Big name pros—including Chan, Brunson and Negreanu—sit at the table with bricks of cash and giant stacks of Golden Nugget chips (the first season was shot at the Nugget). Blinds are $300/$600 with antes of $100 and the buy-in is a minimum of $100,000, but Negreanu pulls up with a $1 million arsenal. "I wanted to start with the dominant chip stack," he says with a shrug. Maybe so, but that doesn't explain why the pros have signed up for this show. Creator Henry Orenstein, a fairly legendary TV producer, highly adept seven-card stud player and inventor of the in-table camera, (which allows viewers to see players' hole cards) says it's simple: "The pros play in cash games anyway, and their desire to be on TV is bigger than their worrying about giving away secrets." One major allure here is the pros are not just playing against each other. Sprinkled in among the Vegas card sharks are well-off amateurs, including Los Angeles Lakers owner Jerry Buss, Chicago-based restaurateur and backgammon specialist Freddie Chamanara, and Vegas physician Amir Nasseri, along with a smattering of poker pros who are best known as tournament players. "Doing well in tournaments is about beating up on weak players; so a lot of [the top tournament players'] games are geared toward dinky value bets and telegraphing hand strengths in certain situations," says Barry Greenstein, who's made so much money playing cash games that he donates all his substantial tournament proceeds to charity. "In this game they can't give away their hand strengths or people will take them off of their hands. I will do that. I like playing against tournament players, even though they get recognized as being the best players in the world"—generally because they log more TV time than their better heeled, better playing, cash-game counterparts. "To me, tournament players are predictable."
When nine-time World Series of Poker winner Phil Hellmuth sat down to play on the "High Stakes Poker" set last season, Negreanu literally licked his chops and uttered "Yum" as if he was getting ready to eat a big slice of birthday cake. "I think Daniel's reaction was a combination of doing it for TV and doing it to put Phil off," says Gabe Kaplan, the former "Welcome Back, Kotter" star who is a top player in his own right and the commentator for "High Stakes" (he manages to be knowledgeable and hilarious). "Phil's not quite as good as the people who play the big cash games, but I think he is better than they give him credit for being. And he tried to make some star plays because of the pressure he was under—everybody acts a little different on TV." Hellmuth went through six figures' worth of his money before departing.
His quick spanking illustrates that for the heartiest of big-time cash players, the advantage is substantial. Jennifer Harman, the skinny, blond-haired poker pro who's competing in the second season of "High Stakes" (held at the Palms and slated to premiere June 9), explains the difference between playing for cash and playing tournaments. "Cash games are more about getting extra value for your hands," she says prior to a taping on a set that is designed to resemble the living room of a hotel suite (complete with girlfriends and hangers-on lounging upon sofas and milling about). "If you think you are a slight favorite in a cash game, you raise. In a tournament, because chips are so valuable [i.e., once you lose them, they can't be replaced], you would just call the bet." Harman, who often wears a black leather jacket at the table and, notably, is the only female who antes up in the famously high-stakes Big Game at the Bellagio, is quick to point out that cash-game players tend to be more resilient than the tournament specialists. "You need a lot of heart to play cash," she says. "To lose and go broke is a lot more devastating than busting out of a $10,000 tournament." She explains that cash players take bigger risks with their money, realize richer rewards and generally operate in a more competitive environment. That said, she points out that one edge all the big-money cash-game players bring to the table is the ability to handle losing extremely large sums.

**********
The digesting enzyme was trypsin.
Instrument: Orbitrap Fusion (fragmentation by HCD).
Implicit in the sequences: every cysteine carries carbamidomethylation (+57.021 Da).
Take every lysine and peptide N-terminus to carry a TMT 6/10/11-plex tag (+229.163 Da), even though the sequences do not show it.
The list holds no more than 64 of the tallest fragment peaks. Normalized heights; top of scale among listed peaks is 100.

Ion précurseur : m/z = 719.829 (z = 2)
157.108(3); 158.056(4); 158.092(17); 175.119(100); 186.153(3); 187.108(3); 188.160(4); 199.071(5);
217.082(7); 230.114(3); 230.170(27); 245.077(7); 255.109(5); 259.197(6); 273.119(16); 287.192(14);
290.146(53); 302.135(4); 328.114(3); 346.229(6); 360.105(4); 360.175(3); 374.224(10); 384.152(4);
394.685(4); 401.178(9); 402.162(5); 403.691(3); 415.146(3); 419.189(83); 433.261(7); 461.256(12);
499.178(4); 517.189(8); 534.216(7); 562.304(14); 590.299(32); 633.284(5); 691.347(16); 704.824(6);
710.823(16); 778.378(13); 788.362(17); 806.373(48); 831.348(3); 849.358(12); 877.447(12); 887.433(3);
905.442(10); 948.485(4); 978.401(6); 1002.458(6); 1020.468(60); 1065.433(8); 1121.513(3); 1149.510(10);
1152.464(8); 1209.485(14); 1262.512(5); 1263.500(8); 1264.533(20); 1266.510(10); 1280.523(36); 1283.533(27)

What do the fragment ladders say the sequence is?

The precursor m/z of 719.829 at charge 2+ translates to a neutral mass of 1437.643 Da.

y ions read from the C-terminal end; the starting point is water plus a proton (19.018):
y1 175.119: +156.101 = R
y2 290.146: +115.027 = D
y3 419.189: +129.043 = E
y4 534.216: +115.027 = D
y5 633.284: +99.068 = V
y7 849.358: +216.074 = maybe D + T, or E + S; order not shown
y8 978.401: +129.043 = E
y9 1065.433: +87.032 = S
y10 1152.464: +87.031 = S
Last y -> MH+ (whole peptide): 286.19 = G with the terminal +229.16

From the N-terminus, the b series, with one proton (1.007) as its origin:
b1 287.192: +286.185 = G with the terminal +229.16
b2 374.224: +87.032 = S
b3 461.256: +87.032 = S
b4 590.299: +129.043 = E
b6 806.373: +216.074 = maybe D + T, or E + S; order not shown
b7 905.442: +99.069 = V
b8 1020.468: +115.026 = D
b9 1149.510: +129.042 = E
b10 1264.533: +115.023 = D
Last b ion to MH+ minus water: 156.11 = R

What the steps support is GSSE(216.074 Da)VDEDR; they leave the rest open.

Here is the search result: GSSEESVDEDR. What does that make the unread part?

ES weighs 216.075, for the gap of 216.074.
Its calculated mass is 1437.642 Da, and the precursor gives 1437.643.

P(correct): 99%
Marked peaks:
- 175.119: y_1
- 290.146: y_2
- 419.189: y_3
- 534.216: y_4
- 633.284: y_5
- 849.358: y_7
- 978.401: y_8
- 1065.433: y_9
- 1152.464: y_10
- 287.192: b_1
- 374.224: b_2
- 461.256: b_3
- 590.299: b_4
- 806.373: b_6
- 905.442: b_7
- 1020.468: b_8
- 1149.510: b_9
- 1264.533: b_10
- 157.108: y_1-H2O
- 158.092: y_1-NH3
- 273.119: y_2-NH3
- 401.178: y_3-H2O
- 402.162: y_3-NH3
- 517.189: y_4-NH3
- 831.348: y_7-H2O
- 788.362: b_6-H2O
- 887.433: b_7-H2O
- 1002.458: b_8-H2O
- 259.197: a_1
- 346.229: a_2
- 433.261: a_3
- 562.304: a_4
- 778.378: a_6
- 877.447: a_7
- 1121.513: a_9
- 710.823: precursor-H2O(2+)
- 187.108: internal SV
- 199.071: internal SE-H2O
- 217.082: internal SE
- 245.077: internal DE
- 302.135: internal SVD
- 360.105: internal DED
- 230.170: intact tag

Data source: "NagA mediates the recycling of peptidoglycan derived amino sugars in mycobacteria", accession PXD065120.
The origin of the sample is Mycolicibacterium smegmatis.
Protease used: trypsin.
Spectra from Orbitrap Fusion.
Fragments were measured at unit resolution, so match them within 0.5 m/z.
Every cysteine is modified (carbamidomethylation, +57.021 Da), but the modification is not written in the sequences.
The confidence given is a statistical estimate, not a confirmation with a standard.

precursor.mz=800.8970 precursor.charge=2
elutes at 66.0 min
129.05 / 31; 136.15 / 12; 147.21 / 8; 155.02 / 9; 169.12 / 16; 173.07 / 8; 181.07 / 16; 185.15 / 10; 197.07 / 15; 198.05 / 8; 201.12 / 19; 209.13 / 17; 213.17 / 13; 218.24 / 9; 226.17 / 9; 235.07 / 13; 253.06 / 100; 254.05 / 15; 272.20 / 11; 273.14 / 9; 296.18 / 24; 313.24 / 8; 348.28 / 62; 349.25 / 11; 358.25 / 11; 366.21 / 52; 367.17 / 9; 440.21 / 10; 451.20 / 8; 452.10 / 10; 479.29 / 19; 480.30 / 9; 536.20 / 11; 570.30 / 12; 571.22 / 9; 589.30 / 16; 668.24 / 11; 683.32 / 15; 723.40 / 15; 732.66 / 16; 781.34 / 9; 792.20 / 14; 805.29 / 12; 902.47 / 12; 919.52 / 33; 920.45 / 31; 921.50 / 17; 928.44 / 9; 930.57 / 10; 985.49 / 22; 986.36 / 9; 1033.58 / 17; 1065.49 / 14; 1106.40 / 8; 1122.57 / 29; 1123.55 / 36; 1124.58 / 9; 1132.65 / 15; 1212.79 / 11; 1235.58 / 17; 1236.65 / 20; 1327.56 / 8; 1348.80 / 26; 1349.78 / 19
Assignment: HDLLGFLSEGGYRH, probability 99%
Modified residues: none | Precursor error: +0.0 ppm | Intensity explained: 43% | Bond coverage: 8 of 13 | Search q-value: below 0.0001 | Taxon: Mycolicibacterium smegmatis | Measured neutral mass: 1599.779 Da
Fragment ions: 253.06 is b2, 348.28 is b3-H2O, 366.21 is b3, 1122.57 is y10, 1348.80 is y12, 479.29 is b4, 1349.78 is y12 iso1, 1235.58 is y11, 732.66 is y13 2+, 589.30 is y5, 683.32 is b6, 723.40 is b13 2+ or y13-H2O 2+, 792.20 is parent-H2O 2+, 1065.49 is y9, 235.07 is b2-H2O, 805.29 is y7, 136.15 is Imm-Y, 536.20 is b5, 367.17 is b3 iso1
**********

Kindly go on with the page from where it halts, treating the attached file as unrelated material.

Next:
For example, during the first season, after Antonio "The Magician" Esfandiari dropped $100,000 in a single hand, he looked stunned and immediately acknowledged that it was the most he had ever lost in the turn of seven cards. "One of my advantages is that I can stomach losses," says Harman, whose normal poker milieu is games with stakes that start at $2,000/$4,000 and go up to $4,000/$8,000 or even higher. "Right now, my pain threshold is about $400,000 in one night. I can lose $350,000 and go home and feel OK as long as I played well and made the right decisions. If you're a tournament player and you lose that kind of money, your stomach is going to hurt." Indeed, during the first day of play at the Palms, Mike "The Mouth" Matusow, who won $1 million at the 2006 World Series of Poker and is best known as a tournament player (though he plays cash online and got his start competing in Vegas ring games), appears to be a favorite whipping boy. But he gives as good as he gets; at one point he seriously insists that he is the most famous player in poker, and that he's very quick to single out perceived faults in his opponents. Then he throws everyone completely for a loop when, after half a day of action, he announces that he will be leaving.